Once upon a time–when dinosaurs roamed the earth, and I was still in high school–I had a wonderful English teacher who treated his students as peers and insisted that we all call him by his first name; his enthusiasm for literature and drama was outright contagious. He convinced me to read outside my preferred genres, and he pushed me to write, write and write some more. A tremendously harsh critic, he somehow managed to be supportive even while delivering the most ruthless dissections of my prose. I was a bitter and catastrophically depressed teenager who approached each school day with apprehensive dread, but for his classes, I held a genuine anticipation.

Until one lecture when he insisted that creating compelling fiction required that we ‘write what we know,’ and all my enthusiasm burned away into ash.

At the time, I thought that he meant that our prose should be limited to our experiences and our areas of expertise. I couldn’t imagine any subject less interesting or worthy of consideration. How could the experiences of a morose, sheltered and awkward kid be relevant to the life of an inhuman denizen of a fantasy dungeon? I wanted to write about dragons and laser pistols, camaraderie and adventure!

I occasionally wish for a time machine so that I could leap across the years and smack my younger self on the back of the head. Because the truth is every experience is something you can learn from. I may not have ever soared above a battlefield then folded my wings to drop into combat like the gryphon protagonist from one of my short stories…but I knew the feel of wind against my face and could add that sensation to describe my gryphon’s flight. I knew what it looked like when a hawk stooped towards its prey. I knew what anger felt like, and fear, and hope, and sadness.

To ‘write what you know’ doesn’t mean to write about yourself. It means to use your personal experiences to lend the power of authenticity to your prose.

There is a secondary meaning as well, and it is one that I try to take to heart more as an adult author: Research, knowledge and the acquisition of new sensory memories can make your writing more compelling. It’s tempting to feel content that having swung a baseball bat is sufficient experience to write a scene in which an armored knight wields a mace, and it is true that being able to evoke the memory of how your grip strained or how your shoulder shook at the moment of impact is important. But spending time researching how maces were used historically can help create a more powerful scene. Look up how much real maces weighed. Research the kinds of wounds that a mace caused. If you can, make a mace and create new sensory memories by beating up an old tire. Interview experts and NEVER rely on anything you saw in a Hollywood blockbuster movie because Hollywood is a lying liar who lies.

Try new things! Get your hands dirty in the garden, take a lesson in welding, bungee jump, hang-glide. Eat exotic foods and learn to mix cocktails. Live.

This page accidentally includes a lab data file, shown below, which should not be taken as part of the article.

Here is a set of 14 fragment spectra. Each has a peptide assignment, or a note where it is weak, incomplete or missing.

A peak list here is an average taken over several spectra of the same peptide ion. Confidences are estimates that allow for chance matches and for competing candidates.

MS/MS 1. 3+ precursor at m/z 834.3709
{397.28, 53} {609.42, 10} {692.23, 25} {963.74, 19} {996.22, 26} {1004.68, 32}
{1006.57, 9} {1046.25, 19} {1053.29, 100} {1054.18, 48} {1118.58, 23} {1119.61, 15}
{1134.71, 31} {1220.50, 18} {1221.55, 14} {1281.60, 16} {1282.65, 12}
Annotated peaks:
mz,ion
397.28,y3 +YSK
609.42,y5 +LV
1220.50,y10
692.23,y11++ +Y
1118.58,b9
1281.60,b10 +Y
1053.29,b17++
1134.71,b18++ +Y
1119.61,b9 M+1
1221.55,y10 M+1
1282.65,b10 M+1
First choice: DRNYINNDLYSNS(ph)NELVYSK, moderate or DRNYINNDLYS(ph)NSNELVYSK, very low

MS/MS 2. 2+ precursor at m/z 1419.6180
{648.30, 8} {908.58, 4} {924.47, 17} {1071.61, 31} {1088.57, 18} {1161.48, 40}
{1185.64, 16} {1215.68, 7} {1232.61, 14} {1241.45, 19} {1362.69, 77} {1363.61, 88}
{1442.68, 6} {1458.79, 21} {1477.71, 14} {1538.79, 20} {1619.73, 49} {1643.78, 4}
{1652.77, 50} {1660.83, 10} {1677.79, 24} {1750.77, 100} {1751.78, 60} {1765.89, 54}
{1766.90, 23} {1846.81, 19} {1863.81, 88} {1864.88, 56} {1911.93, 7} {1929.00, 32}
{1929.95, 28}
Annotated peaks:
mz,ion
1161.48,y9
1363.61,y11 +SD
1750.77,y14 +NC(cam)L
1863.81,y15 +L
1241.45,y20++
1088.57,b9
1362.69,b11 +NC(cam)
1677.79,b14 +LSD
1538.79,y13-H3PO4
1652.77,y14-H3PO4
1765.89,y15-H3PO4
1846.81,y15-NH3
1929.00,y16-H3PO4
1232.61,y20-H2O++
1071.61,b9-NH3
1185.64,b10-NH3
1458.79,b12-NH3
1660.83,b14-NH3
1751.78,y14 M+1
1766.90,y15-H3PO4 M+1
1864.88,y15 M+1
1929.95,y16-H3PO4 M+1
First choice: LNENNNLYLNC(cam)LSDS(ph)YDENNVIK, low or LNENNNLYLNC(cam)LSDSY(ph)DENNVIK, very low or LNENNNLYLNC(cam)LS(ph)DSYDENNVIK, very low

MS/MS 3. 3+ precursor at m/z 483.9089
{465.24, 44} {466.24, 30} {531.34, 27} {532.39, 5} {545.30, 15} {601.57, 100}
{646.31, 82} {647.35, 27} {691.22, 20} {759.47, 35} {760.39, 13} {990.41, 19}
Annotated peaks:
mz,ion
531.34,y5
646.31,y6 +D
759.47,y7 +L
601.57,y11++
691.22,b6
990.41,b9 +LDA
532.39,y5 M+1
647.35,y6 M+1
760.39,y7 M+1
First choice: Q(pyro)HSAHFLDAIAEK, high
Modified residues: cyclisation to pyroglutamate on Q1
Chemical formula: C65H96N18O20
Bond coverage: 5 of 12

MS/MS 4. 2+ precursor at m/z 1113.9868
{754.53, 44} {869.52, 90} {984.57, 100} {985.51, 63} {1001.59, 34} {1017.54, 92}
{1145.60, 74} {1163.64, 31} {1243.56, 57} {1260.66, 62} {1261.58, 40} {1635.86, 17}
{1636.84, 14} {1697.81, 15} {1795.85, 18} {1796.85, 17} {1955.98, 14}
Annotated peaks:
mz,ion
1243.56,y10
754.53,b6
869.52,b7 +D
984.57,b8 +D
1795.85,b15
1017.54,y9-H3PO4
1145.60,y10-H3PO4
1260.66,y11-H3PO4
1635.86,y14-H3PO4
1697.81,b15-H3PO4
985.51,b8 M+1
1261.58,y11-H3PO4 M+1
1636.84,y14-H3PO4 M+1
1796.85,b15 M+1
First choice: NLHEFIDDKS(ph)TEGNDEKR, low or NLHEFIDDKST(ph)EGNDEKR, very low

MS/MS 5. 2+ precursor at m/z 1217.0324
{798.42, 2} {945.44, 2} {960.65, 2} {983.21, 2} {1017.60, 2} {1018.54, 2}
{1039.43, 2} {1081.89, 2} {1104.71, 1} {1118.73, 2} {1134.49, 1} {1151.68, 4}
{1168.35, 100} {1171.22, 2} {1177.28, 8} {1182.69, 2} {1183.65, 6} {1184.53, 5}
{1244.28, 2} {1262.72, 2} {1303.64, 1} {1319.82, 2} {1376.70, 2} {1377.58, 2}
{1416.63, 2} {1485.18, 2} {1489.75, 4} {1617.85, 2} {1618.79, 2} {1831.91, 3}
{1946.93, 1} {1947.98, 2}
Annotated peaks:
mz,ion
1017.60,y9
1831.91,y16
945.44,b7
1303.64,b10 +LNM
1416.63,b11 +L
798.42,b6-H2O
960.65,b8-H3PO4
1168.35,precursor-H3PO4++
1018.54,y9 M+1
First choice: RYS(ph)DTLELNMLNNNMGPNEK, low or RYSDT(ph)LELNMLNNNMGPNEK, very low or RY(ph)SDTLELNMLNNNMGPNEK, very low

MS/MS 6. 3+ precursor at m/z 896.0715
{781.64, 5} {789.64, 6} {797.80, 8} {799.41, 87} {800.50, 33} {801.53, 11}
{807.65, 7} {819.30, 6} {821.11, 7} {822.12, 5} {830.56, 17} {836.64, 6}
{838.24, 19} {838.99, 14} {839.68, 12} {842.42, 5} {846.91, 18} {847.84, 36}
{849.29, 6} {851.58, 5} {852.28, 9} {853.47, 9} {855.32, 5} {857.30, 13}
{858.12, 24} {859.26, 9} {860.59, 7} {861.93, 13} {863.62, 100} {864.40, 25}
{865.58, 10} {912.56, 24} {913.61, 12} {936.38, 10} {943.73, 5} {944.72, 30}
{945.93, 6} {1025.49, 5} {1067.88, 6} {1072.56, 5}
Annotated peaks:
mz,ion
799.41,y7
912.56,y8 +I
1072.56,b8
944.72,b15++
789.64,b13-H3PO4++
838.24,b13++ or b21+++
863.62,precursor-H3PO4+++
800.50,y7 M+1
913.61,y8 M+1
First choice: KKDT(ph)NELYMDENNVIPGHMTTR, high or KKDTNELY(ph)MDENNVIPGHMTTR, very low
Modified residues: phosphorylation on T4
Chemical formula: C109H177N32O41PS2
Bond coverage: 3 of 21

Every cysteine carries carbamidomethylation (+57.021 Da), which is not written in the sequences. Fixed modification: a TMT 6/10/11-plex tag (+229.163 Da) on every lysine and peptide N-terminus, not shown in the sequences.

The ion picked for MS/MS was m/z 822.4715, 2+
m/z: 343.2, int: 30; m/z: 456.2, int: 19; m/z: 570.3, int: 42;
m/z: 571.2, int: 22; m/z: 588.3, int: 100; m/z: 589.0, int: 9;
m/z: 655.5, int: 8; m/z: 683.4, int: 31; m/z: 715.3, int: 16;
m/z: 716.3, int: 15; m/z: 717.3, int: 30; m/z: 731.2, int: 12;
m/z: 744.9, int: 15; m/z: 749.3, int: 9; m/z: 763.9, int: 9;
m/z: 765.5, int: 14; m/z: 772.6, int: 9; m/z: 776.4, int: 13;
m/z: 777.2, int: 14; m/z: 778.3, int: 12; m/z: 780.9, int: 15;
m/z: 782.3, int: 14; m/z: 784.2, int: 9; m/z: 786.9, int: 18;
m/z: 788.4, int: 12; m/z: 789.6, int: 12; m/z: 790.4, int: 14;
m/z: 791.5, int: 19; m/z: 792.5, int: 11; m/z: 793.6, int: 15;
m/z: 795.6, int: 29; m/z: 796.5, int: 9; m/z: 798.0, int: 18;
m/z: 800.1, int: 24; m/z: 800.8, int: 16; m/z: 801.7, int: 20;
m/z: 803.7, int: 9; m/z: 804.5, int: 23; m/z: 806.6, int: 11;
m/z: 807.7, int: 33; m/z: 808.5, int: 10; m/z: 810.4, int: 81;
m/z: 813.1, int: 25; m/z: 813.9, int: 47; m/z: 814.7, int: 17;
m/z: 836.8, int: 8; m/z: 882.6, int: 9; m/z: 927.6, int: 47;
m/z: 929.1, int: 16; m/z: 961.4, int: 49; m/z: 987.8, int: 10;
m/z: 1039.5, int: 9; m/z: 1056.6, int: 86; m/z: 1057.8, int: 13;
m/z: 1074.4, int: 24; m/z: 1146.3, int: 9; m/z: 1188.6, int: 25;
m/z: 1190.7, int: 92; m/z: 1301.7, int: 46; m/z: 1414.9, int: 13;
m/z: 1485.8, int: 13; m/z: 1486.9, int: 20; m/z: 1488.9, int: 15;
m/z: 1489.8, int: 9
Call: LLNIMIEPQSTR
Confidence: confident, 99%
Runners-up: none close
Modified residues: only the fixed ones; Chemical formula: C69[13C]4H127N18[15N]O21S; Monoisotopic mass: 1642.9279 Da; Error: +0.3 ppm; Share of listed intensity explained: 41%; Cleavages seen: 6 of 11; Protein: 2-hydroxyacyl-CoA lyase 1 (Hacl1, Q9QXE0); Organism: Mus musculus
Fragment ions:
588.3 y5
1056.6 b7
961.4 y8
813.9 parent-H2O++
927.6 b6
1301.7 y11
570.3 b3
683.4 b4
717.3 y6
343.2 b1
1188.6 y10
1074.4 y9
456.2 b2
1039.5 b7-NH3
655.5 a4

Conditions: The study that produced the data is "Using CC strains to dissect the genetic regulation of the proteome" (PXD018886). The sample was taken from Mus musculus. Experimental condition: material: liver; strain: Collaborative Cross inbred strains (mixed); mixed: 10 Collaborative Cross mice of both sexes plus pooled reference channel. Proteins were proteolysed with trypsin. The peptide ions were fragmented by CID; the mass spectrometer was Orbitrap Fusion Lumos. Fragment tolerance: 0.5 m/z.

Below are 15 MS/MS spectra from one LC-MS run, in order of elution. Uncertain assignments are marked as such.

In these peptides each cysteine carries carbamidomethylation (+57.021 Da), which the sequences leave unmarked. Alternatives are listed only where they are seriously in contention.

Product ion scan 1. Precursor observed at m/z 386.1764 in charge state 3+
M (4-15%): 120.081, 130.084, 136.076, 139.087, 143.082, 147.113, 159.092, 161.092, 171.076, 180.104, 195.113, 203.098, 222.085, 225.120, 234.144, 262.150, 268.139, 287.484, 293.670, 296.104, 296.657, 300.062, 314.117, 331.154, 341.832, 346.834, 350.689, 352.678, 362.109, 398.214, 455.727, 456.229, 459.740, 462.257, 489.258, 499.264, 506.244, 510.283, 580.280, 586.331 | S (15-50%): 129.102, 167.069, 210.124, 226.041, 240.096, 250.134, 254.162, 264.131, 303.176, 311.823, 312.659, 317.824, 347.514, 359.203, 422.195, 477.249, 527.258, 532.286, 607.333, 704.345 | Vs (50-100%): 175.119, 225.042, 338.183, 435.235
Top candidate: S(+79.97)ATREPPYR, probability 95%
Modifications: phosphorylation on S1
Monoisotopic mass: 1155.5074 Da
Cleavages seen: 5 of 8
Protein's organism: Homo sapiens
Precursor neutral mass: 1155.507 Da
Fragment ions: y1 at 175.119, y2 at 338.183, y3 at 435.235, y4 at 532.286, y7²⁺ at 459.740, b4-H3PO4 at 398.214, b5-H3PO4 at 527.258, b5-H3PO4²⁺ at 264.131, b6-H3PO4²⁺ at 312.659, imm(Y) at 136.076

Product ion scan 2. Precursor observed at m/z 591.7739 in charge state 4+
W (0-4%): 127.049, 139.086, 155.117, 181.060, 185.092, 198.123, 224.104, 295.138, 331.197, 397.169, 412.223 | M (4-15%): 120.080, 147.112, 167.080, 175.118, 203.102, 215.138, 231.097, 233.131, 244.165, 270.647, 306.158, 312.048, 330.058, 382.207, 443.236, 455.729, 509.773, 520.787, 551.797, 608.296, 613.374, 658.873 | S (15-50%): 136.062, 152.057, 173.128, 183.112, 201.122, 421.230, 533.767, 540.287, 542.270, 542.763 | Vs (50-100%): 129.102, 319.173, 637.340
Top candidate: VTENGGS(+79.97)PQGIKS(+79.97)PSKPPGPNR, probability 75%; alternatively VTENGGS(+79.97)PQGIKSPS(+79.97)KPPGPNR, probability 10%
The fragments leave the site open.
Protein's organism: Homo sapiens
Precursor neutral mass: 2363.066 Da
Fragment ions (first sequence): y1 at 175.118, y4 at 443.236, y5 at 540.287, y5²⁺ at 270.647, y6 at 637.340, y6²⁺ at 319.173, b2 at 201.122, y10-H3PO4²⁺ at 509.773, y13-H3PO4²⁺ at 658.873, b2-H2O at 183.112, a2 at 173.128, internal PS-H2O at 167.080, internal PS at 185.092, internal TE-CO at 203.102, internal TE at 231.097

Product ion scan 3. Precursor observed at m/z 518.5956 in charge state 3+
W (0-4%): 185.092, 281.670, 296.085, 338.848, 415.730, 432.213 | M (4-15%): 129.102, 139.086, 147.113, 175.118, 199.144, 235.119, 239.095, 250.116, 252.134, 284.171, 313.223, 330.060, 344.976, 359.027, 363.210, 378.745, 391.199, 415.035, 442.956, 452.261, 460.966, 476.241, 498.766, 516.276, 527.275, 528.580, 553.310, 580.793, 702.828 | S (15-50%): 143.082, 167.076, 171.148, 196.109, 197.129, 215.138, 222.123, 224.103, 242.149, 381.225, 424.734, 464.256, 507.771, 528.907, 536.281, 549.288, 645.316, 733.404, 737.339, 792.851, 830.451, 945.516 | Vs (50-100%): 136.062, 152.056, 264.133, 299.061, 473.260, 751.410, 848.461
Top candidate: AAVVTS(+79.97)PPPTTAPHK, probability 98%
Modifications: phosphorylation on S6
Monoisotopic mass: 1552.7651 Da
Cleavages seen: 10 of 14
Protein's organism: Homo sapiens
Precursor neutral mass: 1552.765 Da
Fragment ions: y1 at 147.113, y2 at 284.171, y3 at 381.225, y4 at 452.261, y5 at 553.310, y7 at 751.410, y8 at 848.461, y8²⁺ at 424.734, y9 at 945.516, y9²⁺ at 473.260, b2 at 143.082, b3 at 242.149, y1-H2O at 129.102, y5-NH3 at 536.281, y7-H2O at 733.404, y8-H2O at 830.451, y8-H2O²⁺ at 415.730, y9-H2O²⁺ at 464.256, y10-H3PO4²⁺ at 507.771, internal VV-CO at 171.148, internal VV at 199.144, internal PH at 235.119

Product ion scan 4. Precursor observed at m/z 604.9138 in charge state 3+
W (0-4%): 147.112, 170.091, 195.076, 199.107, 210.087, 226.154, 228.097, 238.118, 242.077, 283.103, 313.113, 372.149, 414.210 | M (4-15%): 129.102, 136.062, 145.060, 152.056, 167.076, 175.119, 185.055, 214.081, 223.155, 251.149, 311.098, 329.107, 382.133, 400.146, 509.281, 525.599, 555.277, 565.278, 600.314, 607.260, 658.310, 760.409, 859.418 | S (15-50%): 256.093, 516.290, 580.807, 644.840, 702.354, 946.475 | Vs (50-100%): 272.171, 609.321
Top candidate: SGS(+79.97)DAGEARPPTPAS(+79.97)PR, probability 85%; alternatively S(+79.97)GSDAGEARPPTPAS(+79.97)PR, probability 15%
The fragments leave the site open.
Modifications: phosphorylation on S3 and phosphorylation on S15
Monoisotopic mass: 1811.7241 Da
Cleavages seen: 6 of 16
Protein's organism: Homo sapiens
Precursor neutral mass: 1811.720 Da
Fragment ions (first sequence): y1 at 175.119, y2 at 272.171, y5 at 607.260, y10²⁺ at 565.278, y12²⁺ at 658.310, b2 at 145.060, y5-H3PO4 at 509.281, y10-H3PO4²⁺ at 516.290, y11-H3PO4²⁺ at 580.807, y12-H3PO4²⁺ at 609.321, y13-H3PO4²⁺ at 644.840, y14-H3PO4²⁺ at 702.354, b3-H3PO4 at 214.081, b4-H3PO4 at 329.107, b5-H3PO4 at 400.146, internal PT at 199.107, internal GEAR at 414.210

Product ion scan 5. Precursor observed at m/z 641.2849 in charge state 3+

So, my advice to an aspiring author is this: Write what you know because you know much more than you think. And never, ever stop learning because who knows what you’re going to want to write about tomorrow?

About the Author:

While growing up, David Reiss was that weird kid with his nose in a book and his head in the clouds. He was the table-top role-playing game geek, the comic-book nerd, the story-teller, and dreamer.
Fortunately, he hasn’t changed much.

David is a software engineer by trade and a long-time sci-fi and fantasy devotee by passion, and he lives in Silicon Valley with his partner of twenty-six years. Until recently, he also shared his life with a disturbingly spoiled cat named Freya.

(Farewell, little huntress. You were loved. You are missed.)

David’s first book, Fid’s Crusade, has just recently been published; this was his first novel-length project, but it certainly won’t be his last—he’s having far too much fun!

Fantasy Genre: The Spectrum of Magic

The Fantasy Genre

Fantasy magic

The Spectrum of Magic

 Many things separate the fantasy genre from other genres, the variety of characters – dragons, fairies, elves, dwarves, etc. – talking trees, or mystical locations, but none are as important as the magical system that you use.

As you create a magical system, there are acceptable patterns that you may follow. Remember to create a system unique to your story and always consistent.  Adam Johnson writes about magical systems and how to create them.

 

Hard magic, Soft magic, and the Middleground.

 

Soft Magic:

Soft magic is an underlying force that isn’t quite explained. An Example is The Lord of the Rings trilogy. Tolkien never really explains the way his magic works so, we are left with a sense of wonderment and feeling like there is powerful energy at work in the background. He executes this well because he doesn’t use magic to solve the character’s problems. He doesn’t just have Gandolf teleport Frodo to Mount Doom because that wouldn’t make any sense to the reader and would subsequently make the magic and by extension, the whole story, seem weaker.

Soft magic can be a great tool for creating a sense of wonderment in your world. However, you must be careful in how you use it. When creating a soft magic system, you should do it in a way that just supports the characters and the feel of the story. You should not use magic to solve problems in a soft magic system. If you do, it will feel like you’re creating new rules for each situation to give your character a way out. That gets old really fast. Often, in soft magic, Spells won’t turn out the way the character intended them to. If something completely unexpected happens, that the character didn’t see coming, that’s ok because the reader didn’t see it coming either. So, in Soft magic, the Magic system should be there to support the ambiance of the story, not advance the plot. Unless the magic causes problems for the character, then, it’s perfect for the plot.